King Tut at 100

John Tuttle

In November 1922, Egyptologists working in the Valley of the Kings scraped away sediment and dust to unearth a series of steps that ended at a sealed door.

Beyond lay a trove of riches – considered such by researcher and thief alike. This is the tomb of an Egyptian pharaoh, one who has since become world-famous and had remained undisturbed for 3,000 years. His lavish golden mask became iconic; his name, legendary. The team didn't get into the burial chamber properly until February 1923. Therein laid to rest were the mummified remains of Tutankhamun, the boy-king who died at just nineteen. The newspapers sensationalised the discovery, with hundreds of journalists paying a visit to the dig site near Luxor. Author H.G. Wells in his Outline of History spoke of the Tut coverage as 'so much fuss' that was 'quite out of proportion to its historical importance.' Yet, even Wells admits that Tutankhamun's tomb was a pleasant oddity, representing one of the few pharaohs' tombs left mostly unplundered. (The palaeontologist's equivalent would be finding an almost intact skeleton of a rare dinosaur species.) The whole aura of Tut remains engrossing to this day and not without merit. Certainly, the rumour of the tomb's curse carries with it a touch of the theatrical. But all the more interesting are the extensive artefacts the tomb has provided and the unique characteristics of this short-lived ruler. Like any Egyptian king he had his queen – Ankhesnamen – who was a match for his youth (and his half-sister). Buried with him, the corpses of their two stillborn daughters tell the story of a family that wasn't to be. He was nine when he ascended the throne, assuming the role after the passing of his father's co-regent. Apart from his age, another distinguishing aspect of Tutankhamun's rule was his decision to reverse his predecessor's counter cultural beliefs. Those would be the beliefs of his father, Akhenaten. Under King Akhenaten (previously Amenhotep IV), organised religion was centred on a supreme god called Aten; whereas, traditional Egyptian religious orientation entertained the worship of a myriad of deities. Tutankhamun's original name, Tutankhaten (meaning “living image of Aten”), paid tribute to this idolization of a chief god. Most drastically, Akhenaten built a city called Akhetaten (“the spirit of the sun-disc”), which honoured Aten and became the new capital. Tut, however, was not his father. He reneged on many of his predecessor's changes and had the capital restored to Thebes. Tut changed his name to the famous one we all know him by today and reinstated the worship of the whole smorgasbord of deities. Even though he steered the country back to its traditional customs, under his rule, paying homage to Aten was not made illegal, and several royal entities kept titles that honoured the late Akhenaten's primary god.
King Tut at 100
The Mask of Tutankhamun

The Historians Magazine

One of the fastest growing Independent history magazines in the UK, championing emerging historians.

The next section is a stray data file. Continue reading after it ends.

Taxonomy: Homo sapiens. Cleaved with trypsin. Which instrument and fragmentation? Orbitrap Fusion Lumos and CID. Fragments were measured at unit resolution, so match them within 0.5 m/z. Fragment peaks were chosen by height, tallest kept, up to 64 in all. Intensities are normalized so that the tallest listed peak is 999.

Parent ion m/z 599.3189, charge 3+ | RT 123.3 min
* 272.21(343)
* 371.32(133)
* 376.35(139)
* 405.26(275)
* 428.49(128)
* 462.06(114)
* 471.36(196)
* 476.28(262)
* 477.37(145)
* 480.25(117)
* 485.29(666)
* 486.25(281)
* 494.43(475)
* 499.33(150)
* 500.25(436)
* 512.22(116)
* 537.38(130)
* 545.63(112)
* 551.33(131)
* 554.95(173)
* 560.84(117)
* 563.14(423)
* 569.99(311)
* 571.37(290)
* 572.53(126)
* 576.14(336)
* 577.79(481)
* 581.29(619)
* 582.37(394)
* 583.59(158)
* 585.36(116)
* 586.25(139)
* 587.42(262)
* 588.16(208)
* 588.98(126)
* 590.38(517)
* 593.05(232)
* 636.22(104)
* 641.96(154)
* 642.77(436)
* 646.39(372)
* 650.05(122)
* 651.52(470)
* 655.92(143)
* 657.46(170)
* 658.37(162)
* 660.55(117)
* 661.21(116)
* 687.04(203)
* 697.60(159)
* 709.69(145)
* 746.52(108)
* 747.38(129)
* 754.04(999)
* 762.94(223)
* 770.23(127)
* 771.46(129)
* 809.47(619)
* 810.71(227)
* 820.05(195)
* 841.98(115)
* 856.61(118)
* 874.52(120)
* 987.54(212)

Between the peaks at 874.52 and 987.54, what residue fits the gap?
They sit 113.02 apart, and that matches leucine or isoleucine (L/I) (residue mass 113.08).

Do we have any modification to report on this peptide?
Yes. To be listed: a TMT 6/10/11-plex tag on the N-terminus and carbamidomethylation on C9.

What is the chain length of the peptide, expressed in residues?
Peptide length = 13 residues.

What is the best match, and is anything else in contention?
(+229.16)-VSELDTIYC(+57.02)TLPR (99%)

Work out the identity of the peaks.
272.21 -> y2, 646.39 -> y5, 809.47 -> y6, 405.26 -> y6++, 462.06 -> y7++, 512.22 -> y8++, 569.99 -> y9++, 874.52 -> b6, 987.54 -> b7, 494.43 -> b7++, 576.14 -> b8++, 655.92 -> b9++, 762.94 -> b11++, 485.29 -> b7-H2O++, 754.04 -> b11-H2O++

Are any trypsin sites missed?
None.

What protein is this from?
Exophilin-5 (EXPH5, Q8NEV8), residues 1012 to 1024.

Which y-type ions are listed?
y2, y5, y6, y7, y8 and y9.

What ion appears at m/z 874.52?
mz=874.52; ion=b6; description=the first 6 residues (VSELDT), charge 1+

In examining Tut's mummy, modern analytical methods have revealed a lot about who the young king was.

DNA samples suggest to some researchers that Tut is the son of an incestual union, which would not be uncommon for the Egyptian royal family. Tut's remains show signs of hereditary deformities. Such inbred defects (recall that he married his half-sister) might have been fatal to his two children who didn't survive. DNA studies also detected malaria, which could have caused complications leading to his death. In the past, many theories have been given for Tut's early demise including a murderous plot from a rival. Though he died long ago, the questions and controversies that his discovery have caused are as lively as ever. In November 2022, Professor Marc Gabolde made headlines when he accused the British archaeologist who spearheaded the discovery of Tut's tomb – Howard Carter – of stealing jewellery from the Egyptian grave. Gabolde further suggests the stolen items can be traced to various museums and recent auctions. Tut's riches aren't the only thing left unsettled. His ancient reputation is being reconsidered as well. Given Tutankhamun's minor deformities, some have pictured him as a weak, limited individual. But other researchers like Egyptologist Bob Brier argue the opposite. War chariots and armour were found in Tut's grave. There are inscribed blocks revealing Tut guiding charioteers into undated battles. If blocks with dated battles emerge, Brier says it would provide an even stronger case for Tut's involvement in war since pharaohs often took down the dates of genuine battles that were later remembered in stone. Such findings would point to Tut as a warrior, not a weakling. King Tutankhamun – after a century of studying and storytelling – leaves a lasting impression on anyone who will look beneath the mask of gold and those dusty, centuries-old wrappings...
Ancestry UK
King Tut at 100

John Tuttle

John Tuttle is a teacher by day and a writer by night. He has been published by Inside History Magazine, Tablet Magazine, Prehistoric Times Magazine, The Archive, Catholic World Report, University Bookman, Real Clear Science, An Unexpected Journal, Movieguide, Starting Points Journal, and others.
Dr. Jonas Salk’s Female Colleagues
“Remarkable Actions and Adventures”: The Birth of the Popular Pirate
Charlemagne: The First Holy Roman Emperor